Donald Trump's Casual Disparagement of Prosecutors as 'Evil' and 'Crazy'

One of the unusual aspects of the jury selection process for Donald Trump's criminal trial in Manhattan is that he was forced to endure the unusual experience of interacting with people who don't like him. Jurors eligible to participate in the trial were shown their past social media posts and comments disparaging Trump, while those comments were read aloud in the courtroom. For Trump, a man traveling with an associate whose duties include print positive stories on a mobile printer that he could read, this was an unfamiliar experience.

Trump is normally in a bubble of support. He's at Mar-a-Lago, where people pay money to be near him. He's at Trump Tower, where he's everyone's landlord. He is at a meeting, where the most ardent fans want to see the action up close. Or he's talking to some sycophantic right-wing media figure, offering the standard complaints, claims and nonsense.

On Thursday night, Newsmax's Greg Kelly was the lucky sycophant. (To establish his sycophancy credentials, he ended the interview by saying, “We're rooting for you. I am rooting for you. And I know there are millions of other people around the world.”) This isn't the most popular show on cable TV, maybe a eighth of the public of the competition on Fox News. But that suits Trump's needs just fine: a few hundred thousand people without the scrutiny that comes from appearing on the more heavily watched network. Here Trump could really be Trump.

And he was, without any quid pro quo. If he had remained president – ​​which he said he did not because the Democrats “used Covid to cheat” (no pushback) – “the war with Ukraine would never have happened. Israel, October 7 would never have happened.” No pushback and without that pushback one more step: “Would never have happened. That just wouldn't have happened.” Oh okay. Just… wouldn't have done it.

Kelly, the son of former New York City Police Commissioner Ray Kelly, is a particularly outspoken voice on the network. Speaking to Trump on Thursday, he encouraged the former president to explore new rhetorical territory.

Kelly noted that Rep. Bennie G. Thompson (D-Miss.) had done so legislation introduced that would strip Secret Service protection from anyone sentenced to a year or more in prison.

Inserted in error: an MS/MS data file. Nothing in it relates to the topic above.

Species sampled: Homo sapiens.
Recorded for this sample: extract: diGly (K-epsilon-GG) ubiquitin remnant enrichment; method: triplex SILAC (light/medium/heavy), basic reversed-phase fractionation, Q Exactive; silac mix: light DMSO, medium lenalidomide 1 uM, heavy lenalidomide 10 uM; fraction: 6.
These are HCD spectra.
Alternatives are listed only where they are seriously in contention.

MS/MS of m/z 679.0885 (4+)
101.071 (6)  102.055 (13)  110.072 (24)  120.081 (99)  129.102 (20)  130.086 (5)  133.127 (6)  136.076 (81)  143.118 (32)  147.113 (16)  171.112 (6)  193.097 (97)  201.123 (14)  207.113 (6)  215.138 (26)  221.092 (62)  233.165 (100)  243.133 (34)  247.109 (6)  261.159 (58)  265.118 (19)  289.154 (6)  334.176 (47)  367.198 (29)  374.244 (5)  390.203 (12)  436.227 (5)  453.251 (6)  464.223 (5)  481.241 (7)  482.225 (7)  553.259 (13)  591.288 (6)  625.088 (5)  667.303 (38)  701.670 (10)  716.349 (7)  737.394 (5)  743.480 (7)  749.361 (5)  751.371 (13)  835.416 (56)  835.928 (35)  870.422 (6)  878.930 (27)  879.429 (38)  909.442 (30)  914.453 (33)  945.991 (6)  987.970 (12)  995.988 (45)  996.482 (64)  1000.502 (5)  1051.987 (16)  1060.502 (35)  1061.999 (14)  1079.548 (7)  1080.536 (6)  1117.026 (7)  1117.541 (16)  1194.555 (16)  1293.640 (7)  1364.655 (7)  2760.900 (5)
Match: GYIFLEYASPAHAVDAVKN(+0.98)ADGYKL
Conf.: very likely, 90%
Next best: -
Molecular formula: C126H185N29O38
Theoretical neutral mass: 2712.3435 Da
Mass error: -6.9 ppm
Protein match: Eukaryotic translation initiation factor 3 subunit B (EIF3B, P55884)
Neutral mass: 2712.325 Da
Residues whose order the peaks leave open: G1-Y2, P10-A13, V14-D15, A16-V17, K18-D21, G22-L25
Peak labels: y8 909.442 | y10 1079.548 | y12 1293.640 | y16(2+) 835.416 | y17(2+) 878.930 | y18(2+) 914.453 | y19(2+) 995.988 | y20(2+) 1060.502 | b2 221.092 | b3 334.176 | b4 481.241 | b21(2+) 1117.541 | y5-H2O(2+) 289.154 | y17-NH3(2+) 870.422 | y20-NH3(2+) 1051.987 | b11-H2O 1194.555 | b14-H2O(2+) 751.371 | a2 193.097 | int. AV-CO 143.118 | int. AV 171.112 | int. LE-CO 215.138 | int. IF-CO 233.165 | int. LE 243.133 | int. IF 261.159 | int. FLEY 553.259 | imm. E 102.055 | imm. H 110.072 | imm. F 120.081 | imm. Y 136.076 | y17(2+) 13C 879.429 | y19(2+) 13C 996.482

His conclusion? “These Democrats want you dead,” Kelly suggested to Trump. “Do you realize that?”

“Yes,” Trump replied. “Because I'm the one who turns things around. I'm the one with the best economy in history. I'm the one…” etc. etc. The exchange had a clear character Michael-Dukakis approach to the death penalty in 1988 air it; If Trump really thought the Democrats wanted him dead and that this wasn't just escalating rhetoric, it seems safe to assume he would have been more outraged than simply falling into campaign chatter. It's not that the Democrats want him dead. It's that saying the Democrats want him dead will enrage and energize viewers on Trump's behalf.

At another point in the conversation, Trump raged about Alvin Bragg, the Manhattan district attorney; New York Attorney General Letitia James and Judge Arthur Engoron, who oversaw the trial that found Trump guilty of rampant fraud.

“They're bad, you know,” Trump said of the officials. “They are bad, they are sick.” He took a slight detour to suggest that Bragg and James should deal with other crimes instead. (Violent crime in New York City does down this yearwith homicide rates down nearly 20 percent.) Then he got back to his point: “These people are crazy.”

Slightly earlier, Kelly had urged Trump to explain why, despite his promises during the 2016 campaign, he never prosecuted Hillary Clinton.

“I thought it would be a terrible thing for our country,” Trump insisted, then contrasted his thoughtfulness with that of his opponents. 'They don't care. These people are radical lunatics. They don't care.”

The actual differentiator here, of course, is that Trump engaged in a number of actions that put him at risk of criminal sanctions. But avoiding that kind of honesty is exactly why he lives in that bubble.

We run the risk of becoming accustomed to this rhetoric that Trump's opponents want him dead and are evil, crazy radical lunatics. They “skipped from socialism” to communism and fascism, he said at another point. It's essentially him versus the worst people to ever exist in the United States.

Trump's angry comments about his opponents have been a focus for violent actors in the past. Today's hyperbole carries the same risk, even if it is morally indefensible on the merits. But it is mainly background noise to the conversation as the presidential elections approach in November. It will probably remain that way as long as nothing happens.

There is a kind of serendipity for the potential jurors who were excused after discrediting Trump in the past. Because they expressed their dislike of him on social media a few years ago, they are now unable to judge him – and are not among the targets of defamation for his supporters.

The prosecutors, as they knew going into this, are not so lucky.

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